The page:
Ten Tips for Successful Cisco UCS Deployments - Part One
Cisco has lots of excellent documentation for setting up its flexible Unified Computing System (UCS), but any seasoned IT professional understands that there are invariably a few tips and tricks that can only be learned the hard way—by making mistakes and learning from your errors.
But of course, mistakes can be costly, and they’re undoubtedly frustrating. As systems integrators, we’ve had the unique privilege of deploying several UCS and converged infrastructure solutions in numerous environments, so we’ve had the opportunity to amass a tidy collection of UCS deployment ‘gotchas.’
In the spirit of sharing, here are the first five of our top ten technical tips for anyone deep in the trenches of a UCS installation.
1. If you have DMZ virtual machines in your environment, consider whether the DMZ and normal VLANs can come down the same trunk wires. If not (that means you’ve probably have an inside production core and a DMZ core outside the firewall), then you have to implement a ‘Disjoint Layer 2’ design. It's not hard to set up, but it does have some rigid assumptions. For example, don’t overlap VLAN IDs, and—due to pinning rules—you should separate vNICs on the blades to go to each core.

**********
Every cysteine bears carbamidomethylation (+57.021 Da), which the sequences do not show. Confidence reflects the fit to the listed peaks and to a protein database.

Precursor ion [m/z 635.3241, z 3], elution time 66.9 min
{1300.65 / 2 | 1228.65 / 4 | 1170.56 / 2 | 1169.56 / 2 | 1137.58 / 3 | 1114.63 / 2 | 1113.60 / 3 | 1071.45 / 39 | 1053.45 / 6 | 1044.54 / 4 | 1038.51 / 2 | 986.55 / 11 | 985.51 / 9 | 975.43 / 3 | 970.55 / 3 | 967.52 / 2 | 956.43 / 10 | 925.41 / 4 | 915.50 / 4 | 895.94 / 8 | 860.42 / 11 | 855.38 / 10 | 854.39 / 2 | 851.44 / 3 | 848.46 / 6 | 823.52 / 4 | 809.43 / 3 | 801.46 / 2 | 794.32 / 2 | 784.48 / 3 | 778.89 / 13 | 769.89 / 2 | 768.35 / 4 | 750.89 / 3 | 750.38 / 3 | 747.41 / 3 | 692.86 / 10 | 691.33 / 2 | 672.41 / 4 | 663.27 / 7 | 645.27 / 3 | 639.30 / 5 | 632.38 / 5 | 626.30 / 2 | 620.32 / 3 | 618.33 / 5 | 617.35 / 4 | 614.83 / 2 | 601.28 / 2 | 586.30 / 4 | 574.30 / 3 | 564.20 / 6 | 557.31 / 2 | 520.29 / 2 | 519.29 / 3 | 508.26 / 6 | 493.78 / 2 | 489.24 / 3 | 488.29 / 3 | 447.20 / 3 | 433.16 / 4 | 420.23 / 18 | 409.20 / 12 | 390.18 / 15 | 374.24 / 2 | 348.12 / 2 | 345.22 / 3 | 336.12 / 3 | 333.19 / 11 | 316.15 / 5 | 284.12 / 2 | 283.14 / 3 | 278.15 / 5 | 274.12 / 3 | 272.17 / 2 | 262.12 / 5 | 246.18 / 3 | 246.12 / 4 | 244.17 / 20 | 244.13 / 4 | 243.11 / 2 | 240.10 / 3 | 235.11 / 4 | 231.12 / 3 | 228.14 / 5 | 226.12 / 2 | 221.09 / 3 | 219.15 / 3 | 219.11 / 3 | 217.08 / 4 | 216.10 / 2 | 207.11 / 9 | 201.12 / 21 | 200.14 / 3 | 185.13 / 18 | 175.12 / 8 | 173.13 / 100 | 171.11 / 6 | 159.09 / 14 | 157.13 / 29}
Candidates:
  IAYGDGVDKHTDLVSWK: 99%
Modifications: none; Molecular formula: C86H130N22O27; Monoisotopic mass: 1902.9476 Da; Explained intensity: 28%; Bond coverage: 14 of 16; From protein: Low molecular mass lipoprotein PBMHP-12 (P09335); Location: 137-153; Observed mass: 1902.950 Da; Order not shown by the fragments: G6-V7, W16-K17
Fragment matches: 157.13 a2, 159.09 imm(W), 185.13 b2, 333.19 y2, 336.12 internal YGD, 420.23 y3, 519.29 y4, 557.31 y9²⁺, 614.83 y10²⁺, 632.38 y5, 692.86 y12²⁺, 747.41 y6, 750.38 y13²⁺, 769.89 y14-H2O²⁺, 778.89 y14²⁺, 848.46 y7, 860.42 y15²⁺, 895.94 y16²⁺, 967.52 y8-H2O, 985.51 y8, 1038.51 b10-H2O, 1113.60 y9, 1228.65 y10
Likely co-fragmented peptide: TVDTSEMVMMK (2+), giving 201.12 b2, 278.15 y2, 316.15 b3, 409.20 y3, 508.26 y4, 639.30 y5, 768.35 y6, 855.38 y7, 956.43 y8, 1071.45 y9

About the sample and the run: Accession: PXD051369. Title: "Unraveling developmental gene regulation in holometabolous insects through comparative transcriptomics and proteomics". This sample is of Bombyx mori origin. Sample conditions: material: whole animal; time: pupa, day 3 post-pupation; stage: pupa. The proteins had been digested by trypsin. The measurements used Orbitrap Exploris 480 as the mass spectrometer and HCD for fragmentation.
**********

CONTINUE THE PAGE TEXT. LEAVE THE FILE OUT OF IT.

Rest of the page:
2. The KVM IPs assigned to each blade go out the MGMT port, not the 10 GbE ports. The MGMT port doesn't support VLANs, so you need to use a normal access port. That means you’ll use three IPs for the FIs (1 VIP, and 1 for each FI) and then 1 IP for each blade in the environment on the same network over that 1 GbE link.
3. Unless you’re restricted by a CVD document or something similar, run UCS 2.1, also known by its code name "Del Mar,’ which came out late last year. We can’t recommend this highly enough—the firmware update procedure is vastly simplified, and it allows you to rename Service Profiles and run captive SANs, among other things.
4. If you can’t run UCS 2.1 and use a previous version instead, just be aware that you can't rename anything created in UCS. That especially goes for Service Profiles. What you see as the "name" in the UCS display is the unique key for that object in the XML file. If you change your naming convention, you’ll have to copy objects to make new ones instead of just renaming the old.
5. Unless you’re running UCS 2.1, any VLAN is accessible to any "organization" you set up for delegated security. Assigning VLANs to organizations was a new feature of 2.1. Without this feature, many people thought the admin environment insecure.
Be sure to check back here in a few days when we reveal our final five tips for successful UCS deployments. In the mean time, have you recently deployed a Cisco UCS? What did you learn from your experience? Feel free to share your own tips and tricks in the comments below.